Women’s reproductive health in early twentieth-century Rio de Janeiro

January 2019

In early twentieth-century Rio de Janeiro, one in eight pregnancies ended in a stillbirth. The possibility of maternal death during childbirth also loomed large. Medical and governmental efforts tried to combat these statistics, but no real improvements in women’s reproductive health occurred before 1940.

Cassia foto final

Cassia Roth, Postdoctoral Fellow at the University of Edinburgh (United Kingdom)

The article Birthing life and death: women’s reproductive health in early twentieth-century Rio de Janeiro, by Dr.Cassia Roth, Postdoctoral Fellow at the University of Edinburgh, shows that elevated and sustained stillbirth and maternal mortality rates marked women’s reproductive years, despite official efforts to medicalize childbirth and increase access to clinical healthcare.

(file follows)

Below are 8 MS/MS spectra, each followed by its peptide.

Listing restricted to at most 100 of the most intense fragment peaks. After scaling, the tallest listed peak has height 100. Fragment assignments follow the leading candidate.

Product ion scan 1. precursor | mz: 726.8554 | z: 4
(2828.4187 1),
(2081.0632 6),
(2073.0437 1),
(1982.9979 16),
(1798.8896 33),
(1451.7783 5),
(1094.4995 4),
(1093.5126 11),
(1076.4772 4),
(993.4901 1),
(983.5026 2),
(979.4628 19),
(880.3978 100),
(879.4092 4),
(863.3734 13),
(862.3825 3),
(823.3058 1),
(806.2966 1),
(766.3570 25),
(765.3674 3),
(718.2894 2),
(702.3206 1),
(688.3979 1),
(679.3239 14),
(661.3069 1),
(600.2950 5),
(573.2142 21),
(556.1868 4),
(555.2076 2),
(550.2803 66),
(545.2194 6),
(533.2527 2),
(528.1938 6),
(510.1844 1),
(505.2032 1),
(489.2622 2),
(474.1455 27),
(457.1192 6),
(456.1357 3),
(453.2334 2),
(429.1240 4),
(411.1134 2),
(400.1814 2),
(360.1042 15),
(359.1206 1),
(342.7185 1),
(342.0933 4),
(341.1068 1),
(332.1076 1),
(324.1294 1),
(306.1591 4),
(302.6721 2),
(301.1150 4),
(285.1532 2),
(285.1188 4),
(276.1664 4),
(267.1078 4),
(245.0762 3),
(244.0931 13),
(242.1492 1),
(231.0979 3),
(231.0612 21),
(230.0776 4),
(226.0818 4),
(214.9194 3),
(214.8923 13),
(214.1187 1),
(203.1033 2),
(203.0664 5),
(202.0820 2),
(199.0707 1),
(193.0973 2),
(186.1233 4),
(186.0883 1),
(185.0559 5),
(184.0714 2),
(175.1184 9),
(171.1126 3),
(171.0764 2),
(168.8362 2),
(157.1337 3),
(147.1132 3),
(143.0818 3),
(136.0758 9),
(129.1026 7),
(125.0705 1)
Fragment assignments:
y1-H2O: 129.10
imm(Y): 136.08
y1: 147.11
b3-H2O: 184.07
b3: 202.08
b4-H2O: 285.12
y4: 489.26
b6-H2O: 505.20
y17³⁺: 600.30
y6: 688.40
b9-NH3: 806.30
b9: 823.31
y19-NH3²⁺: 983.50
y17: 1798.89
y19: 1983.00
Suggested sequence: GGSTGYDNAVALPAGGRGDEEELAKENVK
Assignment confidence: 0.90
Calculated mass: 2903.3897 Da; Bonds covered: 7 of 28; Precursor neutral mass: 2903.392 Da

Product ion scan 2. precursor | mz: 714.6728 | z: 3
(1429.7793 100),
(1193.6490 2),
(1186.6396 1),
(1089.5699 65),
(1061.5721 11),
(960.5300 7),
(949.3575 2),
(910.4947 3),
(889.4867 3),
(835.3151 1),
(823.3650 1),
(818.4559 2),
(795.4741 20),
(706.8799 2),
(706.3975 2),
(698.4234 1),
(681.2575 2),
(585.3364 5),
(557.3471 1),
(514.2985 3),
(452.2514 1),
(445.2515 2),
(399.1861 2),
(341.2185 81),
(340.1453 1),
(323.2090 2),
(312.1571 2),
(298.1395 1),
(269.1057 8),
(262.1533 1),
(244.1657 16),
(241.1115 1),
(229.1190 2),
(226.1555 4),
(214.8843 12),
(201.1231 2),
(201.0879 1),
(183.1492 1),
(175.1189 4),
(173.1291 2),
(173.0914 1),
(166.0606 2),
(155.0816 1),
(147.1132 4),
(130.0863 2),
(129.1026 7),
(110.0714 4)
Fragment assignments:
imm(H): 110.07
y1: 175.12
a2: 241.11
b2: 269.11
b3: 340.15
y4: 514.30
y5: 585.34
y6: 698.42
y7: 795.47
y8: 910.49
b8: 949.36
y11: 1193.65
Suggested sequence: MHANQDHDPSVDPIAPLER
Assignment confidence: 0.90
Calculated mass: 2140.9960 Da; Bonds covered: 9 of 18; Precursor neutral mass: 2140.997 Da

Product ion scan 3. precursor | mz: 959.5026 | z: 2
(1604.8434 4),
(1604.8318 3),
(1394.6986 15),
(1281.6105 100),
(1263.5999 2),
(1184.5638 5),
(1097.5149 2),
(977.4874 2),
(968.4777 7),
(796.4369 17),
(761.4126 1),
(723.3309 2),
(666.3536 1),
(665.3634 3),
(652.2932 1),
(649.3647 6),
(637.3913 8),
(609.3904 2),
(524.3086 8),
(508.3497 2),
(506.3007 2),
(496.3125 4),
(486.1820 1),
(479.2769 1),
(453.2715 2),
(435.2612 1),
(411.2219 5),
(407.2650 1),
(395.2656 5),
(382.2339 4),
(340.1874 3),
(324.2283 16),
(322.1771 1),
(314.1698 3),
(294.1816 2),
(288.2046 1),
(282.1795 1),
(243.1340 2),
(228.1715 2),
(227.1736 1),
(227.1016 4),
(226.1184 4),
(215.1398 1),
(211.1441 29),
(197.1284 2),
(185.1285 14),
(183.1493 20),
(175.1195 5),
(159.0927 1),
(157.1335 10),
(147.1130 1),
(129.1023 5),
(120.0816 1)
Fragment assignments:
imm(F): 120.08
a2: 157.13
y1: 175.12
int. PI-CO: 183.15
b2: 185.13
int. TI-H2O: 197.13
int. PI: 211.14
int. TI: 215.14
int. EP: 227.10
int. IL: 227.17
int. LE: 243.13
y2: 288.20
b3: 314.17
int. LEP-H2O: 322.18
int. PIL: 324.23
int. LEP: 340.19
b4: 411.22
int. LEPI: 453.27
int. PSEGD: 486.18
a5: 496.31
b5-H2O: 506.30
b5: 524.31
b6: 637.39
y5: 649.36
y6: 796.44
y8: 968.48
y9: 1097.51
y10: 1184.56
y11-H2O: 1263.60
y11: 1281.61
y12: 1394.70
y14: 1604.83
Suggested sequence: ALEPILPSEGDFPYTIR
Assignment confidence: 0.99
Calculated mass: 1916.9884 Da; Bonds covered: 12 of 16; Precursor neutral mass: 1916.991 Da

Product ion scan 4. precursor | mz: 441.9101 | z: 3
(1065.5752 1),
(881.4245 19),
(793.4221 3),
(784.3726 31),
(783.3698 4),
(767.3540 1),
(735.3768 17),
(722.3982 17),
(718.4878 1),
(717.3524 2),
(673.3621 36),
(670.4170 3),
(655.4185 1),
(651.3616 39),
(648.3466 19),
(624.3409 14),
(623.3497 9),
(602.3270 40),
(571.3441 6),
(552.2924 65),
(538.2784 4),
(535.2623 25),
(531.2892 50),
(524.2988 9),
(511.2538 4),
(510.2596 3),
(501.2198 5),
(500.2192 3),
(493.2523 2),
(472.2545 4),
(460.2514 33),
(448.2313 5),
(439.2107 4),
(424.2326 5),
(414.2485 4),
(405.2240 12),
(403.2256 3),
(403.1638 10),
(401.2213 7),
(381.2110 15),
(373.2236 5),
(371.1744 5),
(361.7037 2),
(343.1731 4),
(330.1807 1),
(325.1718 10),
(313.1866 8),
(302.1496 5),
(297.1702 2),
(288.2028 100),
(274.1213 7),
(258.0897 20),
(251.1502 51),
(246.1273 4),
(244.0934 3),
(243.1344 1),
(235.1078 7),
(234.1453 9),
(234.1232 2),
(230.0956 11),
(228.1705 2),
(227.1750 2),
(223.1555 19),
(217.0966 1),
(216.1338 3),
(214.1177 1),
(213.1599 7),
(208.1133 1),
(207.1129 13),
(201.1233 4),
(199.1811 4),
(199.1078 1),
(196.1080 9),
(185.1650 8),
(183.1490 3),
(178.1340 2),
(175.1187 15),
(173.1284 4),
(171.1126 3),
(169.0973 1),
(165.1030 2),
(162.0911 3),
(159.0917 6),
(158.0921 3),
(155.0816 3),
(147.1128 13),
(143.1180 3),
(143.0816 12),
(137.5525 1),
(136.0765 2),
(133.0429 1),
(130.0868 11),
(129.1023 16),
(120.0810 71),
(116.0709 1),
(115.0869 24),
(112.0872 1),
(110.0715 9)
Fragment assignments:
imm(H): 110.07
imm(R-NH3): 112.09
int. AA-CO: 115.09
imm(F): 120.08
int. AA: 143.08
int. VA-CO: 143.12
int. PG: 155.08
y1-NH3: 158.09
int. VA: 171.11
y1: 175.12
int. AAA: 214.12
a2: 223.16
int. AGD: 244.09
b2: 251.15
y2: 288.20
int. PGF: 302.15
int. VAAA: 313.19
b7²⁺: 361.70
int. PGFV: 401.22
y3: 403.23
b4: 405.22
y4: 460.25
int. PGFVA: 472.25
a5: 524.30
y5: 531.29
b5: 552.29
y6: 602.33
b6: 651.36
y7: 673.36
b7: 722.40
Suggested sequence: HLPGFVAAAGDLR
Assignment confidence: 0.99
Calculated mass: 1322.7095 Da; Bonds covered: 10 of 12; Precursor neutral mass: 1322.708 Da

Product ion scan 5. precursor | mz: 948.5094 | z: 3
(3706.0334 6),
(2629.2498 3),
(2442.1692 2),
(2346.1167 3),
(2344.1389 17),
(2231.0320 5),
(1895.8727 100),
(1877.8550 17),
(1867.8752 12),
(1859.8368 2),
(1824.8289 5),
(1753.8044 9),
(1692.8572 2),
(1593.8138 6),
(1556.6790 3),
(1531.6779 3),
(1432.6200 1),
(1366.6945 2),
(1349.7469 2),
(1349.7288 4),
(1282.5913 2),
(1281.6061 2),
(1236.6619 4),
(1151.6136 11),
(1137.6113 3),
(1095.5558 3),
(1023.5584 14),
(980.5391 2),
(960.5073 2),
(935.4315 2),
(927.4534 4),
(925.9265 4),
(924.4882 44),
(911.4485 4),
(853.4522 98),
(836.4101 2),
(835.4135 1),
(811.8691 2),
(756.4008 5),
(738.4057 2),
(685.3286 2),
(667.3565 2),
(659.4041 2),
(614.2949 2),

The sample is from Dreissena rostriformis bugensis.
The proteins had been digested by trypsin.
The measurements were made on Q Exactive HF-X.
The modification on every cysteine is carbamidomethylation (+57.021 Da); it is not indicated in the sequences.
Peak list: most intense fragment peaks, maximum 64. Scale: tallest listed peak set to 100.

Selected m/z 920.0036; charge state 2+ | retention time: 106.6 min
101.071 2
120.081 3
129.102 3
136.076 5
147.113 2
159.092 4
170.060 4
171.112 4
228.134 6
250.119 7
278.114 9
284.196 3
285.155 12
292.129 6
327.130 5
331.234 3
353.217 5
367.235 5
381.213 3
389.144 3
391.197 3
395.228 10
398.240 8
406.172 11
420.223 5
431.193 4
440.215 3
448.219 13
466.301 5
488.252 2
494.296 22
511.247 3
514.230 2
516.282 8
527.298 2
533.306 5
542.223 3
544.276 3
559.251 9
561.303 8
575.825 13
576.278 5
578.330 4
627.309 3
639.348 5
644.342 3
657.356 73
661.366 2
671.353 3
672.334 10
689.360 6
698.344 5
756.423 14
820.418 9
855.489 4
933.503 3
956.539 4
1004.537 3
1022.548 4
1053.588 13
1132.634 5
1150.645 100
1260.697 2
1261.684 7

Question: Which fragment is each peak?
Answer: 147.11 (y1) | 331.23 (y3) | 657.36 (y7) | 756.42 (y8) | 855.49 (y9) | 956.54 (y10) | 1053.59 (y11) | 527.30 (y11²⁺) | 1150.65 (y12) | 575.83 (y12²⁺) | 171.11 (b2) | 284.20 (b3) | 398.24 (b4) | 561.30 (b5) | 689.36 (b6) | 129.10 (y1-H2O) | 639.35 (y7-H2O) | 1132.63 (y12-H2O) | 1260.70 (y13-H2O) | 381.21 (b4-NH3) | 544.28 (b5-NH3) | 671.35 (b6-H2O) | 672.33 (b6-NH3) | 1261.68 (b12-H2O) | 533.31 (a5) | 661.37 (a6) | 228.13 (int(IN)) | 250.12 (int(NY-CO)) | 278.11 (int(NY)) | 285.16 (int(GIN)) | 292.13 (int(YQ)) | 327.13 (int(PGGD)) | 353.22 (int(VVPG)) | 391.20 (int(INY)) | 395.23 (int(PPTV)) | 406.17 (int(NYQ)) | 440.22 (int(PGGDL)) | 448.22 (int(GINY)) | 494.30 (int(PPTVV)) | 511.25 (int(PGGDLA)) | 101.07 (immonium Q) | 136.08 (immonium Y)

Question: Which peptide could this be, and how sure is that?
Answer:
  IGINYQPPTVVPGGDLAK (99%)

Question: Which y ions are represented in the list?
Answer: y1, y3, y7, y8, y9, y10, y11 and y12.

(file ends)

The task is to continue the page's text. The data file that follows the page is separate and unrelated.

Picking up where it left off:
Syphilis and obstetric complications during childbirth were the main causes of stillbirths, while puerperal fever led maternal death rates.

This article was published in the special dossier “Labor, childbirth and infant mortality: knowledge, reflections,  and perspectives of Revista História Ciências Saúde Manguinhos (vol.25 no.4 Oct./Dec. 2018).

Roth juxtaposed published public health data on stillbirth and maternal mortality researched at the Casa de Oswaldo Cruz, Fiocruz (COC) and the Instituto Brasileiro de Geografía e Estatística (IBGE) with criminal records on the illegal practice of medicine and abortion from the Arquivo Nacional in Rio de Janeiro (AN).

She compared these two sets of sources to understand how medical trends, clinical practice, and women’s experiences intersected in the realm of reproductive health.

Related articles:
A dark reality – Cassia Roth, from the History Department at the University of California, Los Angeles, explains the connection between state policies towards reproduction in early-twentieth-century Brazil and the current situation in women’s reproductive health.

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